Vietnam will work to raise the quantity as well as quality of applications for inventions in the coming years. (Photo: baodaklak.vn)

HCM City (VNA) - Vietnam will work to raise the quantity as well as quality of applications for inventions in the coming years, delegates said at a seminar in Ho Chi Minh City on October 23.
 
Nguyen Thi Thu Hien, head of the National Office of Intellectual Property’s information department, said that NOIP had received about 500-600 invention applications annually in recent years from Vietnamese individuals, enterprises, research institutes, universities and others, accounting for about 10 per cent of the total invention applications.
 
However, invention patents from Vietnamese accounted for only 6 percent of total invention patents granted in Vietnam, with the number of patents granted for inventions from individuals and businesses increasing significantly compared to those from universities and research institutes.
 
Nguyen Thi Thanh Ha from NOIP said the number of Vietnamese invention applications had increased by 20.2 percent in recent years, but it remained very modest compared to that in ASEAN countries.
 
In addition, the quality of invention applications was low as the majority of applications had not met requisite standards of an invention, only utility solution standards, she said.
 
Research and development activities at research institutes and universities was less effective because of a lack of awareness of or trust in benefits that IP protection can bring, in addition to inadequate rewards for inventors.
 
In addition, many people have an unclear understanding about invention application procedures, Hien said, adding that many inventors were afraid of leaking their technical secrets if they applied for patent.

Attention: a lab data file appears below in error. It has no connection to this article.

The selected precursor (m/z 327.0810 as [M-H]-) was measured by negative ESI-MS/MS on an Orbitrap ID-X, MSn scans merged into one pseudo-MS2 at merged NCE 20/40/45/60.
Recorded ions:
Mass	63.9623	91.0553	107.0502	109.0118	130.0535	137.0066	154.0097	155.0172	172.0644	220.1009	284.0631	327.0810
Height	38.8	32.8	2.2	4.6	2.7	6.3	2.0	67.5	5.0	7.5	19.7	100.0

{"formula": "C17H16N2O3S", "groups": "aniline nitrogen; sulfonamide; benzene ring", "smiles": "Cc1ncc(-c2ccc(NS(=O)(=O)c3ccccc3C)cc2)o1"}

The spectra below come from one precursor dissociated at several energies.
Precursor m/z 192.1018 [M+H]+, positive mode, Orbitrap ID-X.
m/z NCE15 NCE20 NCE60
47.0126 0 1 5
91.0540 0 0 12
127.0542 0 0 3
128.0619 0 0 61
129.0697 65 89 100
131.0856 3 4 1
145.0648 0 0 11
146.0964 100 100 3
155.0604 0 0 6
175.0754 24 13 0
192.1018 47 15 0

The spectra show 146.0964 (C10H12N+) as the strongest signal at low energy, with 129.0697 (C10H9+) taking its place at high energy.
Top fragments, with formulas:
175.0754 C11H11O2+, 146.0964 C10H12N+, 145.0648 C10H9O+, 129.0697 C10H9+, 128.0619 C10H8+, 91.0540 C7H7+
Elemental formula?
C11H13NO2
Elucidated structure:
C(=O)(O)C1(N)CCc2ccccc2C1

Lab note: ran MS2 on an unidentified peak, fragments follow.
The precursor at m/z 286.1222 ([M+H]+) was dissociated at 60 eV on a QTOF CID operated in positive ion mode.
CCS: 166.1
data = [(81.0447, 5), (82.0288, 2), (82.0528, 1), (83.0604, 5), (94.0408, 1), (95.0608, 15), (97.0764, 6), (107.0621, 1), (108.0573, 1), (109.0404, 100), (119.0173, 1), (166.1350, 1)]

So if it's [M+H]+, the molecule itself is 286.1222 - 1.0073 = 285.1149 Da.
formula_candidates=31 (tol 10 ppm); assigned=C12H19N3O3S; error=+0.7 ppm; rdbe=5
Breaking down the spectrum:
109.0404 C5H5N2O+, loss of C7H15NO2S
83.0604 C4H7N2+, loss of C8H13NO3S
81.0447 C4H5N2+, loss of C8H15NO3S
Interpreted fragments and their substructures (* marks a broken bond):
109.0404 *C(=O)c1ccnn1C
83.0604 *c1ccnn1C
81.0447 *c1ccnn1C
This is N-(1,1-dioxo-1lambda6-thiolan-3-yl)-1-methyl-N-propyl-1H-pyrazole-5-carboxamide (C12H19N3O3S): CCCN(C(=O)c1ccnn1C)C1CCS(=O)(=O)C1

Nguyen Quang Tuan, Deputy Director of the National Institute for Science and Technology Policy and Strategy Studies, said that technology transfer from science and technology organisations to businesses was very modest.
 
Most Vietnamese companies are small- and medium-sized, and even super-small (micro), and have low awareness about the role of intellectual property rights.
 
They also have limited financial capacity and technological capacity, and have no demand for buying patented inventions.
 
On the other hand, the number of Vietnamese patents was still modest, with many not fitting businesses’ demands, offering limited options for buyers, Hien said.
 
Ha said Vietnam had set a target to increase the number of invention applications by 30 percent per year on average in the 2020-30 period, with those from research institutes and universities to increase by more than 50 percent.
 
Delegates at the seminar suggested measures to boost the transfer of patented inventions and encourage the creation of inventions.
 
This would include incentive policies on taxes, capital and insurance for transferees, and assistance in helping them choose the appropriate technologies.
 
To boost IP creation, the Government should give priority to sponsoring projects for developing invention patents, and subsidise fees for registering them in Vietnam and abroad, Hien said.
 
Offering inventors appropriate rewards and supporting them in commercialising the invention would also be helpful, she added.
 
Training activities to raise awareness about IP rights at research institutes, universities and businesses are also important.
 
Similarity, Tuan said that Vietnam needs to fully tap its policies on intellectual property and encourage businesses to pay more attention to the field.
 
Le Ngoc Lam, NOIP’s deputy director, said IP rights had long been known as an important driving force for socio-economic development.
 
IP protection gives inventors opportunities to increase their income and provides good momentum to continue innovation.
 
Under the impact of the fourth industrial revolution, many countries have focused on development of science and technology and innovation, and Vietnam is no exception.
 
IP rights will become a tool that determines the competitive strength of technology for all stakeholders, so every organisation and business should find ways to create, acquire and own intellectual property, he said.
 
With support from the World Intellectual Property Organization, the NOIP is developing a National Intellectual Property Strategy to submit to the Prime Minister for approval.-VNA